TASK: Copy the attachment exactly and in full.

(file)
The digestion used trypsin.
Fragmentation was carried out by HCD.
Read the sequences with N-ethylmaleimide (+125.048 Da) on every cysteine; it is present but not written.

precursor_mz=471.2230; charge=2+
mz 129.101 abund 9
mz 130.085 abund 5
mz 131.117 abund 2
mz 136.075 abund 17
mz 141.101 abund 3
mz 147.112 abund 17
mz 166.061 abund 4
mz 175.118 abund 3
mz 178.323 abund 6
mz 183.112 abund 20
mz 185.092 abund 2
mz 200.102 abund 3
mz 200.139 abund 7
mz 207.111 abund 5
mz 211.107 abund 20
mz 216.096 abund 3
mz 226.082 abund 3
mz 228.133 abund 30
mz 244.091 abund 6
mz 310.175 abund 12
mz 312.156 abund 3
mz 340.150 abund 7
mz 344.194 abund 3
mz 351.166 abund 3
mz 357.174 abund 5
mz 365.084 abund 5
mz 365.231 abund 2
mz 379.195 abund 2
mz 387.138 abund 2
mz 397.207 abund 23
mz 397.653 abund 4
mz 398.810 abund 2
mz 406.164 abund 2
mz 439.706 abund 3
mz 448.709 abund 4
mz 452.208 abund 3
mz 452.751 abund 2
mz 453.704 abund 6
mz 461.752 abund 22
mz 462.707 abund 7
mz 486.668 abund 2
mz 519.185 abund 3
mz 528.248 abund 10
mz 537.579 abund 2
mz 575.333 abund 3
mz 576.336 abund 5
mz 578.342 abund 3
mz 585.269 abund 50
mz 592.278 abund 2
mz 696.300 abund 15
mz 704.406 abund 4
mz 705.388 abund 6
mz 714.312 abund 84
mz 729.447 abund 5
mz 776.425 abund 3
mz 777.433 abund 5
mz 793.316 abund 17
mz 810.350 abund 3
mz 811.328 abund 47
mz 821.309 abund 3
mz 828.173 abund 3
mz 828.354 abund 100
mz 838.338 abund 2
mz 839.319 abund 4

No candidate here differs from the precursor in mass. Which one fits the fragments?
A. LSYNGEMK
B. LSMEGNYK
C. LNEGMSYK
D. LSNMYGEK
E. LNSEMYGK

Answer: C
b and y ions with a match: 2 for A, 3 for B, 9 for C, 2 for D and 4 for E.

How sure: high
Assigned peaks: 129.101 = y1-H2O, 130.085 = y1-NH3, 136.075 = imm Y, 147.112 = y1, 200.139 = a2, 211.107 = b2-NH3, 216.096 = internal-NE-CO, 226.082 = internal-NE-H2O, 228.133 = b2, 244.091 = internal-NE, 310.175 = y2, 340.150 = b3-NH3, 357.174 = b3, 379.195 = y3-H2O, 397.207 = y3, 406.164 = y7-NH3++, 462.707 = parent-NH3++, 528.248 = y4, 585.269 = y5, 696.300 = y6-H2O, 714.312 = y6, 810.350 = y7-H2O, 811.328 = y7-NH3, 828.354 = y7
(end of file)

The digestion used trypsin.
Fragmentation was carried out by HCD.
Read the sequences with N-ethylmaleimide (+125.048 Da) on every cysteine; it is present but not written.

precursor_mz=471.2230; charge=2+
mz 129.101 abund 9
mz 130.085 abund 5
mz 131.117 abund 2
mz 136.075 abund 17
mz 141.101 abund 3
mz 147.112 abund 17
mz 166.061 abund 4
mz 175.118 abund 3
mz 178.323 abund 6
mz 183.112 abund 20
mz 185.092 abund 2
mz 200.102 abund 3
mz 200.139 abund 7
mz 207.111 abund 5
mz 211.107 abund 20
mz 216.096 abund 3
mz 226.082 abund 3
mz 228.133 abund 30
mz 244.091 abund 6
mz 310.175 abund 12
mz 312.156 abund 3
mz 340.150 abund 7
mz 344.194 abund 3
mz 351.166 abund 3
mz 357.174 abund 5
mz 365.084 abund 5
mz 365.231 abund 2
mz 379.195 abund 2
mz 387.138 abund 2
mz 397.207 abund 23
mz 397.653 abund 4
mz 398.810 abund 2
mz 406.164 abund 2
mz 439.706 abund 3
mz 448.709 abund 4
mz 452.208 abund 3
mz 452.751 abund 2
mz 453.704 abund 6
mz 461.752 abund 22
mz 462.707 abund 7
mz 486.668 abund 2
mz 519.185 abund 3
mz 528.248 abund 10
mz 537.579 abund 2
mz 575.333 abund 3
mz 576.336 abund 5
mz 578.342 abund 3
mz 585.269 abund 50
mz 592.278 abund 2
mz 696.300 abund 15
mz 704.406 abund 4
mz 705.388 abund 6
mz 714.312 abund 84
mz 729.447 abund 5
mz 776.425 abund 3
mz 777.433 abund 5
mz 793.316 abund 17
mz 810.350 abund 3
mz 811.328 abund 47
mz 821.309 abund 3
mz 828.173 abund 3
mz 828.354 abund 100
mz 838.338 abund 2
mz 839.319 abund 4

No candidate here differs from the precursor in mass. Which one fits the fragments?
A. LSYNGEMK
B. LSMEGNYK
C. LNEGMSYK
D. LSNMYGEK
E. LNSEMYGK

Answer: C
b and y ions with a match: 2 for A, 3 for B, 9 for C, 2 for D and 4 for E.

How sure: high
Assigned peaks: 129.101 = y1-H2O, 130.085 = y1-NH3, 136.075 = imm Y, 147.112 = y1, 200.139 = a2, 211.107 = b2-NH3, 216.096 = internal-NE-CO, 226.082 = internal-NE-H2O, 228.133 = b2, 244.091 = internal-NE, 310.175 = y2, 340.150 = b3-NH3, 357.174 = b3, 379.195 = y3-H2O, 397.207 = y3, 406.164 = y7-NH3++, 462.707 = parent-NH3++, 528.248 = y4, 585.269 = y5, 696.300 = y6-H2O, 714.312 = y6, 810.350 = y7-H2O, 811.328 = y7-NH3, 828.354 = y7